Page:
Tuesday, July 13, 2010

Leaves of Three, Let Them Be...

Poison Ivy is everywhere this year and is extremely large and robust. While we like to see our plants do well, this is one I would just as soon see go away. Identifying poison ivy can be difficult, so the old adage “leaves of 3, let them be” is good advice. Poison ivy can grow as a bush or a vine, the leaves can have either smooth or jagged edges and the color can range from green to yellow to orange and red. I’ve had a number of people at the store ask what they can do for poison ivy, so here are some suggestions.

Poison ivy contains urushiol, and this oily resin on the plants is what gets on our skin and causes the rash, itching, swelling and at times, blisters. The symptoms happen 12 – 48 hours after exposure, so one of the best things you can do after being outside is to wash thoroughly with soap and water, including under your fingernails, to remove any oil. It is most effective to wash within an hour of exposure. There are washes available at the drugstore specifically for urushiol and I keep this on hand for those instances where I think I have been exposed and also lotions that are guards than can be applied before going outside. The oil can stay on clothing for long periods of time and through the wash sometimes, so I also remove all my clothes and wash them separately as well. The oil can also stay on tools, so wash any garden tools, and on pet fur, so your pets may need a good bath too.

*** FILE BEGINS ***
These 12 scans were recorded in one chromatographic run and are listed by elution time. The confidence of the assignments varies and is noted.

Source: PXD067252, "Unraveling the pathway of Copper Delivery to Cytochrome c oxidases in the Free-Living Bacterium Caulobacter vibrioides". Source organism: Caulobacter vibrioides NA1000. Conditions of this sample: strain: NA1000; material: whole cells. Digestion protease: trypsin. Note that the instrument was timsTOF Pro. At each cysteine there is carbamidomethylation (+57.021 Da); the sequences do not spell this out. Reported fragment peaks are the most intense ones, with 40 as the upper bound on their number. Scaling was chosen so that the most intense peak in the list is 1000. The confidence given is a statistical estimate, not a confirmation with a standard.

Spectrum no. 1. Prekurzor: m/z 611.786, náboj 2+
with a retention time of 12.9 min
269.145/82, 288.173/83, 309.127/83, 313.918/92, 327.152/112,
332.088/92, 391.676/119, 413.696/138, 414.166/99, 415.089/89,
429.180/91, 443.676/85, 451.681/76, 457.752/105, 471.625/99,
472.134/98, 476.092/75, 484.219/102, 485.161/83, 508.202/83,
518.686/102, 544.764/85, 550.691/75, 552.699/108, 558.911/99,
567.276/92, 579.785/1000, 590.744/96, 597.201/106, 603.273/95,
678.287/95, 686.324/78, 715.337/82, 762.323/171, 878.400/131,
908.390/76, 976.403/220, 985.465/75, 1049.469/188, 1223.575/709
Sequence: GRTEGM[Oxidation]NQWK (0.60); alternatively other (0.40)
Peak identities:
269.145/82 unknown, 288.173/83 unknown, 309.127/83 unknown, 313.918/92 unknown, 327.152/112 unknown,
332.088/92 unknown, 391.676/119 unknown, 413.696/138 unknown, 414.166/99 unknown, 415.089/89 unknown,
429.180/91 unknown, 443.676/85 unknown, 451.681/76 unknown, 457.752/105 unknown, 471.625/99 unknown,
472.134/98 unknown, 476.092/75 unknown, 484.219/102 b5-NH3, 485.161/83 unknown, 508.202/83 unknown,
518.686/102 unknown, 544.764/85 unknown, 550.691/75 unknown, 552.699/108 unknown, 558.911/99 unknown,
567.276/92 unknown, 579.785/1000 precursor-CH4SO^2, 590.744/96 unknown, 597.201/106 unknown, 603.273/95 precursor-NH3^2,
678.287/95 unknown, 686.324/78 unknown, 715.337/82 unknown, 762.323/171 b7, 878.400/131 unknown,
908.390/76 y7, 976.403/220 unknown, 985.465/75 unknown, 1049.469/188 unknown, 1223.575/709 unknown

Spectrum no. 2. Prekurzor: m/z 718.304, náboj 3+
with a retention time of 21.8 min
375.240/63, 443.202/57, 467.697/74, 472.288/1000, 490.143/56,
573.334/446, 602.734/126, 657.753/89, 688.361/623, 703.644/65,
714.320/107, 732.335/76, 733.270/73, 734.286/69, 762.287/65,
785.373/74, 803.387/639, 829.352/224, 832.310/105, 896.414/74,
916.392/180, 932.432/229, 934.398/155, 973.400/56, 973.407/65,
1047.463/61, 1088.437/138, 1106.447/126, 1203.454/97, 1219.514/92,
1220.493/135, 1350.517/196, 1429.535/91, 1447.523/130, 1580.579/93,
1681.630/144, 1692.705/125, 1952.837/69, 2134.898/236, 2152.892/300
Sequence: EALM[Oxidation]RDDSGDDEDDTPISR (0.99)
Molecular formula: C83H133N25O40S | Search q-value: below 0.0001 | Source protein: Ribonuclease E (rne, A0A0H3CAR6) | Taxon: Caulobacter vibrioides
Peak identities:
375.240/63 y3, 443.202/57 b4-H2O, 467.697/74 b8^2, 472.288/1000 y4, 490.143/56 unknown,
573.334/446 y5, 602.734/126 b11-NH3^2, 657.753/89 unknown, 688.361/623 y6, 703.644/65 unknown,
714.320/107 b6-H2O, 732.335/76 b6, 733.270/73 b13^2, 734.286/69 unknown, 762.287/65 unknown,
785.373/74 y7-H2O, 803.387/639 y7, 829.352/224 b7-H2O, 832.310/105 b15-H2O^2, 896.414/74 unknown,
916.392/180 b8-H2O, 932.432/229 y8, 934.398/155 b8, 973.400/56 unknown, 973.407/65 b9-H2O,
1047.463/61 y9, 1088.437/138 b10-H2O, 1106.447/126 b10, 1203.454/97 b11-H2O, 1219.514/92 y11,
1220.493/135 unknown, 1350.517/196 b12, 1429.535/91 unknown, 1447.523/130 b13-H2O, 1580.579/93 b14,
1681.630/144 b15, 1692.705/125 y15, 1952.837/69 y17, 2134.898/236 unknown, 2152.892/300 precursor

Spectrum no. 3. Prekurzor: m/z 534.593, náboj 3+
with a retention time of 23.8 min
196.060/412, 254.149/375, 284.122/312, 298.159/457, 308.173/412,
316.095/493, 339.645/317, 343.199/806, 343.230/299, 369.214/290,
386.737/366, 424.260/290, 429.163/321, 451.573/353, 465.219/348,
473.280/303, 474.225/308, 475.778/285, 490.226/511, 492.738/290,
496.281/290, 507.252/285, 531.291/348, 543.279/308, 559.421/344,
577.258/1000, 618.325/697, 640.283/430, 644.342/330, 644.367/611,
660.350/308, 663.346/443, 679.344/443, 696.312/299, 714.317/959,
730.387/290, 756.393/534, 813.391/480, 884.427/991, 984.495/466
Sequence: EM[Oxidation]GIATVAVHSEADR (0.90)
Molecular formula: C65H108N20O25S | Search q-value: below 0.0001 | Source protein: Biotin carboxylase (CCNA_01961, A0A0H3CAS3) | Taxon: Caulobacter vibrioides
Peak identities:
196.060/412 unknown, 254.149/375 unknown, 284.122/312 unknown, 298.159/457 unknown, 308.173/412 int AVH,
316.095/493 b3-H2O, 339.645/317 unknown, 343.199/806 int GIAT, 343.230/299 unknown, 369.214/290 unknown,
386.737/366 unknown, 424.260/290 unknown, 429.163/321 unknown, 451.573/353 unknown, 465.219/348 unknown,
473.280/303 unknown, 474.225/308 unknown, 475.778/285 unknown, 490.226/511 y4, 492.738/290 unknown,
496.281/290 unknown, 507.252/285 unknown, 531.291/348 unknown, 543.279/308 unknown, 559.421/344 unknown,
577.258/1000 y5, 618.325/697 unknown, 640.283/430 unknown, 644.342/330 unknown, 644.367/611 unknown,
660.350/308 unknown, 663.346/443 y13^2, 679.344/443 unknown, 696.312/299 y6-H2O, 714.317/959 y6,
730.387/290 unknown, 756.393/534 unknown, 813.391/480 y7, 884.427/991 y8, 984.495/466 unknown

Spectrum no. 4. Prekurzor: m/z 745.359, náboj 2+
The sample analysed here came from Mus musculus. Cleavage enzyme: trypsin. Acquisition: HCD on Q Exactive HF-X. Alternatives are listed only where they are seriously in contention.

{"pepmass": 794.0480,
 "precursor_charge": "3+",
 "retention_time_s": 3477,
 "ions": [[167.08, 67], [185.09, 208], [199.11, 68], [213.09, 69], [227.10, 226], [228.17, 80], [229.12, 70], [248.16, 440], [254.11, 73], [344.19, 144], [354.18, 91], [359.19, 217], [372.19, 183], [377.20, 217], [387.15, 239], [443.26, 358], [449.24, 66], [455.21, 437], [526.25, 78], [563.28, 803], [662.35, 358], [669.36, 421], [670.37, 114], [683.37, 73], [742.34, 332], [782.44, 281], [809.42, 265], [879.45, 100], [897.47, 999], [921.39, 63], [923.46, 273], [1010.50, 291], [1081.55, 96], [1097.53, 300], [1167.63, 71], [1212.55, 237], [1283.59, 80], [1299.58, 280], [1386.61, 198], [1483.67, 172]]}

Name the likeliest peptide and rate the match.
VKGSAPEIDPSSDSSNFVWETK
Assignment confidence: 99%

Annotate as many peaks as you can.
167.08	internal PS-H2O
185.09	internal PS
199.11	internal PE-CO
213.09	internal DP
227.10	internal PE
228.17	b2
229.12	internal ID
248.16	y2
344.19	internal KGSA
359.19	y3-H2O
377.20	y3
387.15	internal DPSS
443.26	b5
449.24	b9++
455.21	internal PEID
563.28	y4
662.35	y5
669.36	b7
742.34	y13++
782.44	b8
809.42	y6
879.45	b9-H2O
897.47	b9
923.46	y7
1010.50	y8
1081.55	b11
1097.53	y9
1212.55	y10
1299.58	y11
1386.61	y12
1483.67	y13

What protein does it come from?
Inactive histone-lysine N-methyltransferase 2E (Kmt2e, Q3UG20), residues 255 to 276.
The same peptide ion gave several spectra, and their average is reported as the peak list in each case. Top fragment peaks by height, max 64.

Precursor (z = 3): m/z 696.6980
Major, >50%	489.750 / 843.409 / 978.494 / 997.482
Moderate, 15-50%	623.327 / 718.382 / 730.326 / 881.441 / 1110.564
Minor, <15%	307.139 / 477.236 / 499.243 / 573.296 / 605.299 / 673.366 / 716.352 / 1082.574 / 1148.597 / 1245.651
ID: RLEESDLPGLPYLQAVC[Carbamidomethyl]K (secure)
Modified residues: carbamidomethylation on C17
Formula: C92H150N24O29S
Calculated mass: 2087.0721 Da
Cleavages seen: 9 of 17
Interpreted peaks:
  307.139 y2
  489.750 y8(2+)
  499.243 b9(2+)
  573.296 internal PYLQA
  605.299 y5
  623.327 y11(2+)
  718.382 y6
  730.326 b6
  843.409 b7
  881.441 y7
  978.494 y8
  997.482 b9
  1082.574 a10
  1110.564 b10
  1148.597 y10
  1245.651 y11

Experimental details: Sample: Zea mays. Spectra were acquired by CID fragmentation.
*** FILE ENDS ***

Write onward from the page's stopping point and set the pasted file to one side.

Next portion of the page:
Poison ivy will go away on its own but it can take several weeks and the itching can be maddening. If you have a severe case of poison ivy you might want to see your doctor, especially if you think you have it internally. Prescription strength cortisone creams are available which are helpful but most cases of poison ivy can be relieved naturally.

A cool water bath with oatmeal and/or baking soda will help soothe the itching. Jewelweed is the classic herb used for poison ivy, and it is readily found in the wild and usually always grows near poison ivy. To use jewelweed, split open the stem and apply the sticky fluid inside directly on the rash. I also make jewelweed ice cubes out of a strong infusion of jewelweed stems and leaves that can be kept in the freezer for when needed and applied externally to the rash. A paste of goldenseal powder and aloe vera gel can help dry up the rash, and tea tree essential oil can help with the itching.

Do you have any remedies you use that work? Feel free to post a comment and share it with others.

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